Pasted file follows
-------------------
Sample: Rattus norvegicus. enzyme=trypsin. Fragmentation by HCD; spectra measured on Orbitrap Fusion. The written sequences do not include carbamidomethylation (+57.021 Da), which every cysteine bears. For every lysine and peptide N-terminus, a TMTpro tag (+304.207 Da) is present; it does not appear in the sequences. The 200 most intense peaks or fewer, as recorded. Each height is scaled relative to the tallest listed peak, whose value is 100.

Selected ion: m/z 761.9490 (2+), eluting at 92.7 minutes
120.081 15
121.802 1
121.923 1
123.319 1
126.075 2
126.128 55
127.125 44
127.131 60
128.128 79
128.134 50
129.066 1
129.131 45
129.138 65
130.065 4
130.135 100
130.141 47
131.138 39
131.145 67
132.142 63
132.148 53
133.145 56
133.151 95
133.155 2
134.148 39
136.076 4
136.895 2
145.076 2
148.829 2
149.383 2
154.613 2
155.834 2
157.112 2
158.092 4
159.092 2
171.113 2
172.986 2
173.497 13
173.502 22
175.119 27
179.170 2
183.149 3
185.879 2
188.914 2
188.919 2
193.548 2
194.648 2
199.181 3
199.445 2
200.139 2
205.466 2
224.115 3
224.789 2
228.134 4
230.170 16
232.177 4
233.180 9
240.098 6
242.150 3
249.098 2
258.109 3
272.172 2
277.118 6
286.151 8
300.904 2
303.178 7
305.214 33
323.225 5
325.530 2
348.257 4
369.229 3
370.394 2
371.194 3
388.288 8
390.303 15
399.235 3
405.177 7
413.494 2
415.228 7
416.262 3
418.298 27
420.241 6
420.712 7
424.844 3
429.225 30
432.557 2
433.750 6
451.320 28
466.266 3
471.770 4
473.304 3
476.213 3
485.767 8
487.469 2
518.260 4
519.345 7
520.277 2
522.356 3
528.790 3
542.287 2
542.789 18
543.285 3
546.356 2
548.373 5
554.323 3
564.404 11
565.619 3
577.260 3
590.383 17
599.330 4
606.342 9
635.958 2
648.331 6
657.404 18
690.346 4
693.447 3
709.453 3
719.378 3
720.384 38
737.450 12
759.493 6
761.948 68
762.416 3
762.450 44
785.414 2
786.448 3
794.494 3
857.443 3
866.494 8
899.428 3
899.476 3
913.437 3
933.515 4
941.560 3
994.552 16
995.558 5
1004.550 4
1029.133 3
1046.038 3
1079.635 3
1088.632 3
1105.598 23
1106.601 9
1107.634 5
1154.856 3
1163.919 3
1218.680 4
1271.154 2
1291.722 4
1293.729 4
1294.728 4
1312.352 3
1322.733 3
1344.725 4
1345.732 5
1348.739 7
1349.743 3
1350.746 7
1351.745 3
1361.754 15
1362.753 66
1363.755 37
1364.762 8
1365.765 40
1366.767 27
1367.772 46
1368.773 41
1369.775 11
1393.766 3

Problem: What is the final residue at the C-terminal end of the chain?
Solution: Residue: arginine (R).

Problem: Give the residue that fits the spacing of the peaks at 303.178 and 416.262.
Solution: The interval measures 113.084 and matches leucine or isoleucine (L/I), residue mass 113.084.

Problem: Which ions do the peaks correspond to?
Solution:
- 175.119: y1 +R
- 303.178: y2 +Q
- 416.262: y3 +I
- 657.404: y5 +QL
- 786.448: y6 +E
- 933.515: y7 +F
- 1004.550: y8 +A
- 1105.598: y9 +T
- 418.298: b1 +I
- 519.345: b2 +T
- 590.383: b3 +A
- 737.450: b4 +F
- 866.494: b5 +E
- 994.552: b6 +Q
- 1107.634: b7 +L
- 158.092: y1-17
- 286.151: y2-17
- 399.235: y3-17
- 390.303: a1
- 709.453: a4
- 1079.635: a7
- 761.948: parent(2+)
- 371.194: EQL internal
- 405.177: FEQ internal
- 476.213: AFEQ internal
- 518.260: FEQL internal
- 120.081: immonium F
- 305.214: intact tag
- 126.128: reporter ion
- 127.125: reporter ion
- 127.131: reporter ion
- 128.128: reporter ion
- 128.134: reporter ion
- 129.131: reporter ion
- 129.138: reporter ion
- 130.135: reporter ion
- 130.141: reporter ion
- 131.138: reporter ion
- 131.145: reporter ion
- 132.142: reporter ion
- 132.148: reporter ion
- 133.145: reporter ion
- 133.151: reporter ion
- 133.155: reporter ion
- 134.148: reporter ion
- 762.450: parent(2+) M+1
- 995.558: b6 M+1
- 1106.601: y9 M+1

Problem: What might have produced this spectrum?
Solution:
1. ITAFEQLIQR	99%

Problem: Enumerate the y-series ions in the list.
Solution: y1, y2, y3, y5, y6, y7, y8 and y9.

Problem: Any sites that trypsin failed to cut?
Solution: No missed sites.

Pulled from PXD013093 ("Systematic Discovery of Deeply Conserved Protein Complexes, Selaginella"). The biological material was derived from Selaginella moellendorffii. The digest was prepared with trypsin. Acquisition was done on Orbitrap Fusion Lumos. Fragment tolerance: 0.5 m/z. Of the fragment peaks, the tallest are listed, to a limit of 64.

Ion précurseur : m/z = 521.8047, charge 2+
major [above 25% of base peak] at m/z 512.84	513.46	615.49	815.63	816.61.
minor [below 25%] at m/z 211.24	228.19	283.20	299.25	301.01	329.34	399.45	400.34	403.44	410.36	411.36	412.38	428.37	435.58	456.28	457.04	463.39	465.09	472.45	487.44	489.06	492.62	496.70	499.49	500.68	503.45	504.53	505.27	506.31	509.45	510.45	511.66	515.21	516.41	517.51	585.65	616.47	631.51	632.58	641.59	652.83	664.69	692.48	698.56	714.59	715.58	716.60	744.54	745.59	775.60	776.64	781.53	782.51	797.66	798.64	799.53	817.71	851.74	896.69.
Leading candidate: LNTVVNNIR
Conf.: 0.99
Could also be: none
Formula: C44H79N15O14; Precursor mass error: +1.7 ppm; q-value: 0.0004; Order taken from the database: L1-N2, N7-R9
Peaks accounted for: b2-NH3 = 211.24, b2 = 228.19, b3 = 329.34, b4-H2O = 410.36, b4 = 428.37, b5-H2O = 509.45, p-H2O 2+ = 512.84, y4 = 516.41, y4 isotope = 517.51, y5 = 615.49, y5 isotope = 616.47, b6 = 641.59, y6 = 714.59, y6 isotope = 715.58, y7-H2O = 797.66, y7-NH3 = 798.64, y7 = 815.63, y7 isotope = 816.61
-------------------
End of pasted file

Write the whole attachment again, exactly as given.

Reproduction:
Sample: Rattus norvegicus. enzyme=trypsin. Fragmentation by HCD; spectra measured on Orbitrap Fusion. The written sequences do not include carbamidomethylation (+57.021 Da), which every cysteine bears. For every lysine and peptide N-terminus, a TMTpro tag (+304.207 Da) is present; it does not appear in the sequences. The 200 most intense peaks or fewer, as recorded. Each height is scaled relative to the tallest listed peak, whose value is 100.

Selected ion: m/z 761.9490 (2+), eluting at 92.7 minutes
120.081 15
121.802 1
121.923 1
123.319 1
126.075 2
126.128 55
127.125 44
127.131 60
128.128 79
128.134 50
129.066 1
129.131 45
129.138 65
130.065 4
130.135 100
130.141 47
131.138 39
131.145 67
132.142 63
132.148 53
133.145 56
133.151 95
133.155 2
134.148 39
136.076 4
136.895 2
145.076 2
148.829 2
149.383 2
154.613 2
155.834 2
157.112 2
158.092 4
159.092 2
171.113 2
172.986 2
173.497 13
173.502 22
175.119 27
179.170 2
183.149 3
185.879 2
188.914 2
188.919 2
193.548 2
194.648 2
199.181 3
199.445 2
200.139 2
205.466 2
224.115 3
224.789 2
228.134 4
230.170 16
232.177 4
233.180 9
240.098 6
242.150 3
249.098 2
258.109 3
272.172 2
277.118 6
286.151 8
300.904 2
303.178 7
305.214 33
323.225 5
325.530 2
348.257 4
369.229 3
370.394 2
371.194 3
388.288 8
390.303 15
399.235 3
405.177 7
413.494 2
415.228 7
416.262 3
418.298 27
420.241 6
420.712 7
424.844 3
429.225 30
432.557 2
433.750 6
451.320 28
466.266 3
471.770 4
473.304 3
476.213 3
485.767 8
487.469 2
518.260 4
519.345 7
520.277 2
522.356 3
528.790 3
542.287 2
542.789 18
543.285 3
546.356 2
548.373 5
554.323 3
564.404 11
565.619 3
577.260 3
590.383 17
599.330 4
606.342 9
635.958 2
648.331 6
657.404 18
690.346 4
693.447 3
709.453 3
719.378 3
720.384 38
737.450 12
759.493 6
761.948 68
762.416 3
762.450 44
785.414 2
786.448 3
794.494 3
857.443 3
866.494 8
899.428 3
899.476 3
913.437 3
933.515 4
941.560 3
994.552 16
995.558 5
1004.550 4
1029.133 3
1046.038 3
1079.635 3
1088.632 3
1105.598 23
1106.601 9
1107.634 5
1154.856 3
1163.919 3
1218.680 4
1271.154 2
1291.722 4
1293.729 4
1294.728 4
1312.352 3
1322.733 3
1344.725 4
1345.732 5
1348.739 7
1349.743 3
1350.746 7
1351.745 3
1361.754 15
1362.753 66
1363.755 37
1364.762 8
1365.765 40
1366.767 27
1367.772 46
1368.773 41
1369.775 11
1393.766 3

Problem: What is the final residue at the C-terminal end of the chain?
Solution: Residue: arginine (R).

Problem: Give the residue that fits the spacing of the peaks at 303.178 and 416.262.
Solution: The interval measures 113.084 and matches leucine or isoleucine (L/I), residue mass 113.084.

Problem: Which ions do the peaks correspond to?
Solution:
- 175.119: y1 +R
- 303.178: y2 +Q
- 416.262: y3 +I
- 657.404: y5 +QL
- 786.448: y6 +E
- 933.515: y7 +F
- 1004.550: y8 +A
- 1105.598: y9 +T
- 418.298: b1 +I
- 519.345: b2 +T
- 590.383: b3 +A
- 737.450: b4 +F
- 866.494: b5 +E
- 994.552: b6 +Q
- 1107.634: b7 +L
- 158.092: y1-17
- 286.151: y2-17
- 399.235: y3-17
- 390.303: a1
- 709.453: a4
- 1079.635: a7
- 761.948: parent(2+)
- 371.194: EQL internal
- 405.177: FEQ internal
- 476.213: AFEQ internal
- 518.260: FEQL internal
- 120.081: immonium F
- 305.214: intact tag
- 126.128: reporter ion
- 127.125: reporter ion
- 127.131: reporter ion
- 128.128: reporter ion
- 128.134: reporter ion
- 129.131: reporter ion
- 129.138: reporter ion
- 130.135: reporter ion
- 130.141: reporter ion
- 131.138: reporter ion
- 131.145: reporter ion
- 132.142: reporter ion
- 132.148: reporter ion
- 133.145: reporter ion
- 133.151: reporter ion
- 133.155: reporter ion
- 134.148: reporter ion
- 762.450: parent(2+) M+1
- 995.558: b6 M+1
- 1106.601: y9 M+1

Problem: What might have produced this spectrum?
Solution:
1. ITAFEQLIQR	99%

Problem: Enumerate the y-series ions in the list.
Solution: y1, y2, y3, y5, y6, y7, y8 and y9.

Problem: Any sites that trypsin failed to cut?
Solution: No missed sites.

Pulled from PXD013093 ("Systematic Discovery of Deeply Conserved Protein Complexes, Selaginella"). The biological material was derived from Selaginella moellendorffii. The digest was prepared with trypsin. Acquisition was done on Orbitrap Fusion Lumos. Fragment tolerance: 0.5 m/z. Of the fragment peaks, the tallest are listed, to a limit of 64.

Ion précurseur : m/z = 521.8047, charge 2+
major [above 25% of base peak] at m/z 512.84	513.46	615.49	815.63	816.61.
minor [below 25%] at m/z 211.24	228.19	283.20	299.25	301.01	329.34	399.45	400.34	403.44	410.36	411.36	412.38	428.37	435.58	456.28	457.04	463.39	465.09	472.45	487.44	489.06	492.62	496.70	499.49	500.68	503.45	504.53	505.27	506.31	509.45	510.45	511.66	515.21	516.41	517.51	585.65	616.47	631.51	632.58	641.59	652.83	664.69	692.48	698.56	714.59	715.58	716.60	744.54	745.59	775.60	776.64	781.53	782.51	797.66	798.64	799.53	817.71	851.74	896.69.
Leading candidate: LNTVVNNIR
Conf.: 0.99
Could also be: none
Formula: C44H79N15O14; Precursor mass error: +1.7 ppm; q-value: 0.0004; Order taken from the database: L1-N2, N7-R9
Peaks accounted for: b2-NH3 = 211.24, b2 = 228.19, b3 = 329.34, b4-H2O = 410.36, b4 = 428.37, b5-H2O = 509.45, p-H2O 2+ = 512.84, y4 = 516.41, y4 isotope = 517.51, y5 = 615.49, y5 isotope = 616.47, b6 = 641.59, y6 = 714.59, y6 isotope = 715.58, y7-H2O = 797.66, y7-NH3 = 798.64, y7 = 815.63, y7 isotope = 816.61